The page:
Originally a wedding photographer, Rebekah Westover has been shooting beautiful interiors around Utah for nearly a decade. Her latest cover shot graces our current issue of Utah Style & Design magazine (USD). She has been featured in our pages multiple times, as well as in Traditional Home, Country Living and The Wall Street Journal, and today she’s be giving us a peek into her work as a hot-shot interior photographer.
USD: You started as a wedding photographer; How did you transition to interiors?
I did weddings for about 15 years. That’s how I met everyone on the Utah Style & Design team, was providing content for Utah Bride & Groom magazine. Brad (USD Editor) would occasionally pull my tablescapes and decor from styled shoots to feature in USD, and that is how I got on the radar with the interiors.
About 8 years ago, I completely redecorated my own home with help from Gatehouse No. 1, who I became very close with. I took a few shots of my house when it was finished and sent the images their way, asking if they would ever want me to shoot any projects for them. They were all about it, because they’d never had any of their projects photographed at that point. Even 8 years ago, interior photography wasn’t really a thing. They started hiring me to shoot all of their projects. The beginning of this year, I retired from weddings and decided to focus entirely on interiors. They are so much more my jam!
USD: Do you have a favorite project or a most memorable shoot?
It’s hard to pick a favorite, because I can appreciate good design in all styles. I can walk into a modern home, or a farmhouse or boho design and think ‘this is fantastic.’ But my style, and the shoots that really resonate with me, usually lean toward a little traditional and a little bit of glam. The homes that have spoken to me the most design-wise are first, Rachel Parcell’s. Her style really aligns with mine: it’s traditional, feminine, but with a bit of spice. Then there’s another private client whose home is so beautiful: She stuck with a traditional foundation, but has things like gold barstools and like, Gucci wallpaper. Those are homes I walk into, and I’m immediately obsessed!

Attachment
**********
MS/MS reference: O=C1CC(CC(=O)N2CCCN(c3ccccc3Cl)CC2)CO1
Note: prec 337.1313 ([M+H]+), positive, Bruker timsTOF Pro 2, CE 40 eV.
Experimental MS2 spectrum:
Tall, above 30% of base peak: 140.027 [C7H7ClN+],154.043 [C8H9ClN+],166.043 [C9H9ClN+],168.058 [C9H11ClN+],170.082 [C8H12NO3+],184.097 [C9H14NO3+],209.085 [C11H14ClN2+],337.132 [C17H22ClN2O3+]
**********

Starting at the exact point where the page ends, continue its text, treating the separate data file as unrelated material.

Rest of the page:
USD: What is it like to see your work on a magazine cover?
My very first cover was a Gatehouse kitchen on a USD issue! I was beyond flattered. It just validates all your hard work to know that someone else appreciates it and thinks it is display-worthy!
USD: Do you have any pointers for designers on how to prep their rooms for a shoot?
I would say I think it’s important for designers to be on site. If you really want to style a space, it’s great to be there, so book out a half day or full day to collaborate with the photographer and get everything looking exactly as you want it.
I don’t touch anything in a home while I’m shooting it. If I go into a home, I assume it is how the designer wanted it – I wouldn’t want them to edit my photos after I’m done, I give them the same respect that I would want as a creative.
On another note: Some designers think that showing the whole room is what you want to do. I always tell them that you don’t need to shoot the whole thing, you can shoot details and vignettes, and it tells a much better story. It’s much more compelling because you can focus on what’s happening in that moment rather than being overwhelmed by the whole space.
USD: What spaces are your favorite to shoot?
Kitchens! Kitchens are like the heart of a home– I always spend the most time in a kitchen. They’re usually the most expensive, too, and I really try to highlight that. From a design perspective, there are often so many beautiful things to highlight in a kitchen. I also tend to gravitate towards colorful kitchens. It’s a trend that is up and coming, and I am loving the coziness color can bring to a space.
USD: What equipment do you use?
I shoot on all Nikon gear. I have a Nikon v850, I like it because it’s crisp, the colors are beautiful and it has a big screen. But realistically, it’s not the camera that matters. It’s your creativity and artistry—and honestly the lenses.
I like a mid-range lens. My favorite is my 24-70, because it’s not too wide. I back up as far as I can, then shoot with that mid-range so the lines are clean and you avoid that distortion you see from wide-angle real estate shots, where the rooms all look ridiculously large. I reserve those lenses for super small spaces like bathrooms or closets to open them up. The mid range lens provides a more editorial look, and allows you to focus on the design work in the space.
USD: Final question: what is your favorite part of shooting interiors?
Collaboration. There is something magical that happens when a photographer, design team and even the homeowner come together and bring their best ideas to the table for a shoot.